Posted: 7:09 pm Wednesday, November 30th, 2011

Dwyer coach Jack Daniels talks Georgia commit Faton Bauta, St. Thomas Aquinas 

By Matt Porter

After Tuesday’s practice at Dwyer, coach Jack Daniels talked about the development of senior quarterback Faton Bauta, who recently committed to Georgia, and this week’s opponent in the Class 7A regional final, St. Thomas Aquinas.

Daniels said he can’t remember a player making this kind of improvement in such a short period of time. Bauta, who moved from Brooklyn, N.Y. to South Florida last winter, had never been a full-time quarterback at Brooklyn’s Poly Prep, splitting time in the backfield and at linebacker.

But Bauta (6-3, 225, No. 16 on the Big Board) always wanted to be a quarterback, and that’s what Georgia sees in him. They’ll need Bauta’s best — plus that stout Dwyer defense — to upend Aquinas, which has made the playoffs in each of the last 21 seasons.

Here’s the full interview:

We talked in the preseason about how Faton needed to improve his accuracy, his reads and his speed getting rid of the ball. How has he improved since then?

JACK DANIELS: I mean, first of all he’s physically gifted, so he has that going for him. But he’s also one of the hardest working kids that’s ever played here. He’s just a, uh … how do I say it? He just wants it so bad. It’s like watching a six-year-old, when I first met him and saw him play, to a kid that’s now a college player. That’s the progression he’s made as far as throwing the football. I’ve never seen such a remarkable improvement with any player ever.

The reps. The game slowed down for him a little bit. Confidence in his own abilities. He’s always had the physical tools. He had to work on some mechanical things. He’s put it all together.

Some of the throws he’s made in the last couple games have been like, stuff Jacoby did. Plus he can beat you with his legs.

Him wanting it so bad, did that hurt him at times, or did it always serve him well?

Faton Bauta (5) has always been a powerful runner, but his throwing has improved dramatically. (Thomas Cordy/The Palm Beach Post)

Faton Bauta (5) has always been a powerful runner, but his throwing has improved dramatically. (Thomas Cordy/The Palm Beach Post)

It hurt him a little bit with our team at the beginning. It was kind of taken as him being arrogant or something like that, but it wasn’t. I mean, I think it rubbed some people the wrong way, but we knew what he wanted. Sometimes he was a little impatient at the beginning. He thought things would come a lot smoother, but I mean, he’s changed so much. He’s become such a leader.

It really clicked in one game. At halftime, I think it was the West Boca game, we were beating them pretty good, but we had a defensive score, a punt return and something else. At halftime, he came out the second half and was just a different player. It’s been that way ever since. I think he realized he wasn’t playing up to his capabilities. I don’t know. It’s been so remarkable I can’t tell you what the reason was.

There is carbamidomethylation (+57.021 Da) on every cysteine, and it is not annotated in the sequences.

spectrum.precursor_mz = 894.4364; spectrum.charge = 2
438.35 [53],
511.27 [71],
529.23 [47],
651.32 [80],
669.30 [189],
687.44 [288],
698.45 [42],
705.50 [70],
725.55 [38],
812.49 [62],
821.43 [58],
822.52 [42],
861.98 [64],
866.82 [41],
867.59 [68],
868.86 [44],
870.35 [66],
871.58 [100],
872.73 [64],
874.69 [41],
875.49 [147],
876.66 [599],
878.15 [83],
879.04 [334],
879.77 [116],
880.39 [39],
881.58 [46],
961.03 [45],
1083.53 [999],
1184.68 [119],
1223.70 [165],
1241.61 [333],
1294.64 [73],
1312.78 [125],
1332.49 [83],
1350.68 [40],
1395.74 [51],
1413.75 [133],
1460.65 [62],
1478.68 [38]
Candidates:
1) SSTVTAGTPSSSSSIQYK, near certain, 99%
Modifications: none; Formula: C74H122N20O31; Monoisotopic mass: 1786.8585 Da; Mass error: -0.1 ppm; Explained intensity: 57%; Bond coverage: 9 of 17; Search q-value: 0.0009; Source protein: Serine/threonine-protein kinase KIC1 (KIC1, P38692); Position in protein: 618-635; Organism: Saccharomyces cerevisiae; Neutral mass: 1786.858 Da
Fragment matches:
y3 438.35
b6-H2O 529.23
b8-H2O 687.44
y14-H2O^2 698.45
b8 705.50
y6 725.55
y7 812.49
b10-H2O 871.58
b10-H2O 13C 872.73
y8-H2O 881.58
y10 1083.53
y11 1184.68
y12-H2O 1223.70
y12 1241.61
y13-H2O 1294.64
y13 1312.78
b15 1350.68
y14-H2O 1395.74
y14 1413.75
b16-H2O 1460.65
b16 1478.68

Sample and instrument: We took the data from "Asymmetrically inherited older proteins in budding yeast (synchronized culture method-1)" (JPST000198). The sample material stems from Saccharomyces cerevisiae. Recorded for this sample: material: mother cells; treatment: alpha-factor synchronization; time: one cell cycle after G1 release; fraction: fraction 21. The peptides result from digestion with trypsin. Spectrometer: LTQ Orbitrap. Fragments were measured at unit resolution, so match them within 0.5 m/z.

Have you seen this before in any of your players?
Not this dramatic. I’ve seen improvement every time, but not from a kid in a six-month period.

When did Georgia first start hitting him?

They’ve been on pretty much the whole year. I think a lot of schools were hitting him as an athlete more than a quarterback. If you would have told me in the spring he’d be playing quarterback at Georgia or a big school, I wouldn’t have said … I would have been very hesitant, but I really believe he can now. He’s gotten that much better.

Has Georgia always wanted him as a quarterback?

I think they’ve always wanted him at quarterback because he’s always let everybody know. If he hadn’t gone there and said, I want to come here as a player, but I’m coming as a quarterback. If you don’t want me as a quarterback, I don’t want it. He didn’t want it. That’s his attitude.

What do you think Georgia sees in him as a quarterback, in the SEC, in their set?

I think they see that he can beat you as an athlete. He can take snaps under center, he can take be in shotgun, he can beat you as a spread quarterback, he can beat you running the football. He’s kind of like, I was thinking it today, he’s kind of become a version of [Tim] Tebow, as far as running the ball. I mean, he’s been very good running for us, but his throwing’s improved dramatically. He’s really got it all going for him right now.

Is there legitimacy to the Tebow comparison? Some might see the size, the running ability and compare any quarterback like that to Tebow because he’s so well known.

Well, I compare him now because Faton’s a winner. It seems like Tebow wills his way to things. Faton’s willed his way to being a great quarterback. His will is incredible. So, that’s what I think about comparing the two.

Was it hard for him to get adjusted to the speed of guys like Johnnie [Dixon] and Clint [Stephens, Dwyer's standout receivers]?